When I sold my first novel, I knew I would have to create a website. And when I started building that website, I knew a blog was going to be a part of it. It’s sort of obligatory these days. Most of my contemporaries have them, but one thing I decided I didn’t want to do was post writing advice.
I worried it would invite criticism. I worried that, once I started writing for writers instead of readers, my writing would enter a realm I just didn’t want it to be in.
But I’ve been writing and editing for a long time. It’s a big part of my life, and I feel like I should share it. I have this blog, so it makes sense to put it here.
So this is the first in a series of blog posts that will present a wide range of writing tips, from the practical to the theoretical, from the granular to the big picture.
I want to stress up front that I don’t want you to consider these tips as gospel. You’re free to do so, but I would rather you consider them suggestions. I don’t want you to write like me; I want you to write like you. Let me help you find your voice. And if you do and you make that New York Times Bestsellers list, don’t worry about thanking me in your acknowledgements. That will be all you.
But I wouldn’t turn down a royalty.
Kidding aside, here’s the first episode of writing tips. I begin with the fundamental building block of a strong sentence: subjects.
…Where are you going? Okay, this is nuts and bolts, and maybe you find it boring. I promise I’ll get into more interesting stuff later, but for now, I feel like this is an important place to begin.
And frankly speaking, a majority of authors apparently missed this stuff. I firmly believe a good writer develops an affinity for the nuts and bolts of writing, and if it’s not your thing, maybe I’m not your best tutor. That’s fine. There are plenty of other sources of advice elsewhere.
Mix up structures
If you speak English (or any Western language for that matter), you probably have a strong grasp of subjects. It’s where language has conditioned our brains to begin. The foundation of a sentence is [subject]+[verb]. See? I just did it. Easy.
“The foundation of a sentence [<–subject] is [<–verb] …”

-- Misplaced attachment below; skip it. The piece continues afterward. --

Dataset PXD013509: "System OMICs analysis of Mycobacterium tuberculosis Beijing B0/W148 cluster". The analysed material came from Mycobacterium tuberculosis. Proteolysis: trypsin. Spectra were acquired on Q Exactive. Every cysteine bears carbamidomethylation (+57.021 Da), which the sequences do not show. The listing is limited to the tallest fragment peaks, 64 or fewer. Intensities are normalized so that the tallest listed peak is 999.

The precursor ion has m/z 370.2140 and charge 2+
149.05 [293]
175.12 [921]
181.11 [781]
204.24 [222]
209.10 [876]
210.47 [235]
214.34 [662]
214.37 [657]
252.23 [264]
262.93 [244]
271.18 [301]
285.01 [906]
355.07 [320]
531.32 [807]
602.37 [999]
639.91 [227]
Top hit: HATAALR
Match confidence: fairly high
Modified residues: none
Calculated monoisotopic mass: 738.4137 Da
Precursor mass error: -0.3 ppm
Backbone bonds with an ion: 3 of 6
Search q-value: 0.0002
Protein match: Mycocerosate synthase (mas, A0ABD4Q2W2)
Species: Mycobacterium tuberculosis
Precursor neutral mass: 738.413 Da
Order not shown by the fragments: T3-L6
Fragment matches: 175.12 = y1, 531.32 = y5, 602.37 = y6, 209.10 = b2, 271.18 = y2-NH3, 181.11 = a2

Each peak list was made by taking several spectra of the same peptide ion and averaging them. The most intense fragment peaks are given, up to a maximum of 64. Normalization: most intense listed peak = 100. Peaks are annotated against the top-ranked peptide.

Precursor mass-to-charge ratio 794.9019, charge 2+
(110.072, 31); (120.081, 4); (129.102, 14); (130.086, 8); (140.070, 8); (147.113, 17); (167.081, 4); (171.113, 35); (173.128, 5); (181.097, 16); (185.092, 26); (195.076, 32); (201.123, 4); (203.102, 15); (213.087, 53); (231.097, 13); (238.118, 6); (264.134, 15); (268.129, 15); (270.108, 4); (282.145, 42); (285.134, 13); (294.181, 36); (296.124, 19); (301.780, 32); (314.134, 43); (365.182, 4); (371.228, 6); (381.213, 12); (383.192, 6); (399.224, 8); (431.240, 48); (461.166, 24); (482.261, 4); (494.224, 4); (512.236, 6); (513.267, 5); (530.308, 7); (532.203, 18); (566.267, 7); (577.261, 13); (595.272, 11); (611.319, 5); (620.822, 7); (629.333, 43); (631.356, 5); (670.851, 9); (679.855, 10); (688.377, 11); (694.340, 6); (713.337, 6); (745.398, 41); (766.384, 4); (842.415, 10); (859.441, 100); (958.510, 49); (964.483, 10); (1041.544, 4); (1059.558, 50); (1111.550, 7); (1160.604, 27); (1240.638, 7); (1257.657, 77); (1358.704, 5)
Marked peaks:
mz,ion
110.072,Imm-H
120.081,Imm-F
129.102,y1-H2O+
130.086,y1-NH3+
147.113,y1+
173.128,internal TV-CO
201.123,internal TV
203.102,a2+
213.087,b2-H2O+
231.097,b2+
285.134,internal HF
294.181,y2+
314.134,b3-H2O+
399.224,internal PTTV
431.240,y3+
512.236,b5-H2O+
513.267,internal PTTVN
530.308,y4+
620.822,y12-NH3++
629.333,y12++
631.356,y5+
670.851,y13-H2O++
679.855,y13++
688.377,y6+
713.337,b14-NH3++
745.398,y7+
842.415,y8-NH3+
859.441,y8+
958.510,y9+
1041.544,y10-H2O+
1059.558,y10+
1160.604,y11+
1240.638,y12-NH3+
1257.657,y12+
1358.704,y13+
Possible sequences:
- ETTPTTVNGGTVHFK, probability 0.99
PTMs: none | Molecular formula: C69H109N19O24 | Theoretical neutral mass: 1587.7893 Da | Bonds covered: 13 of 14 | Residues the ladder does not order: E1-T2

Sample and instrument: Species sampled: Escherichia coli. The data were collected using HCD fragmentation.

The problem is, when writing, we can be hyperconditioned to fall into a rut of plugging words into this formula. So, the first tip is to mix up your structures. Consider the difference between this:
“He went to the grocery store. He picked up a tomato. He threw it at a small child.”
“He went to the grocery store. In the produce aisle, a particular tomato caught his eye. It was deep red and beginning to wrinkle, suggesting a late stage of ripeness. A small child screaming by the lettuce plucked his last nerve, so he grabbed that tomato and slung it at the spoiled brat.”
Not my best writing, but the point is each sentence features a different subject. It is not all about this despicable character that is not in the least a sliver of my own psyche.
As an extension of this problem, when possible, get the reader out of your character’s head. This isn’t exactly limited to the perspective or the point of view you are using for your story. But if you’re writing in the first person, this is more frequently a problem.
Consider the difference between this:
“I watched the zombie come around the corner.”
“The zombie came around the corner.”
The latter is preferred (and I’d go one step further and use a stronger verb, but that’s next time). With the former, you are placing an extra buffer between your reader and the action. Or, think of it in terms of film. Is it more interesting to watch the horror on the character’s face as he or she watches the zombie lurch around the corner? Or is it more powerful for the viewer to see it first hand?
Of course, that is up to you. But more often than not, it’s evident the author hasn’t paid enough attention to this. If this describes you, start looking for it.
Short = strong
One last tip on subjects: pick the strongest one in your sentence. In other words, when your subject becomes a long string of words, readers have a tough time pinning it down and can get confused. So, do some word shuffling. Consider this:
“The zombie with the flapping jaw and shredded clothing chased Greg into the alleyway.”
“Greg ran into the alleyway to escape from the zombie with the flapping jaw and shredded clothing.”
Because of the way our brains work with the English language, it’s much easier to compartmentalize “Greg ran…” than “the zombie with the flapping jaw and shredded clothing chased… .”
So there it is. Three quick tips to get us going. I’m sure there’s more on subjects that I can get to later, but for now, remember to mix up your structures, get your reader out of your character’s head, and use the strongest subject you can fine.
Next time, we’ll get to the second fundamental part of sentence construction: verbs! Yay!
No, really, it gets more interesting. I promise.
…don’t leave me.